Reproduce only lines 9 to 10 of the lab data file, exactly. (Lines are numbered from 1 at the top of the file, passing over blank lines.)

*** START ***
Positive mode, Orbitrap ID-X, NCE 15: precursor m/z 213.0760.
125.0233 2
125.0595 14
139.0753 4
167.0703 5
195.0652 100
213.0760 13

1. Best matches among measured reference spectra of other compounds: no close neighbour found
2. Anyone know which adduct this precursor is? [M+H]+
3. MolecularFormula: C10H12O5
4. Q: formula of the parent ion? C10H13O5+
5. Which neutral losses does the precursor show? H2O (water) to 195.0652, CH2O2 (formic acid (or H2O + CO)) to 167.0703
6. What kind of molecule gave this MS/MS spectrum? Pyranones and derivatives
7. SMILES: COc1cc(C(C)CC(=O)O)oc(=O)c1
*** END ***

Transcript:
2. Anyone know which adduct this precursor is? [M+H]+
3. MolecularFormula: C10H12O5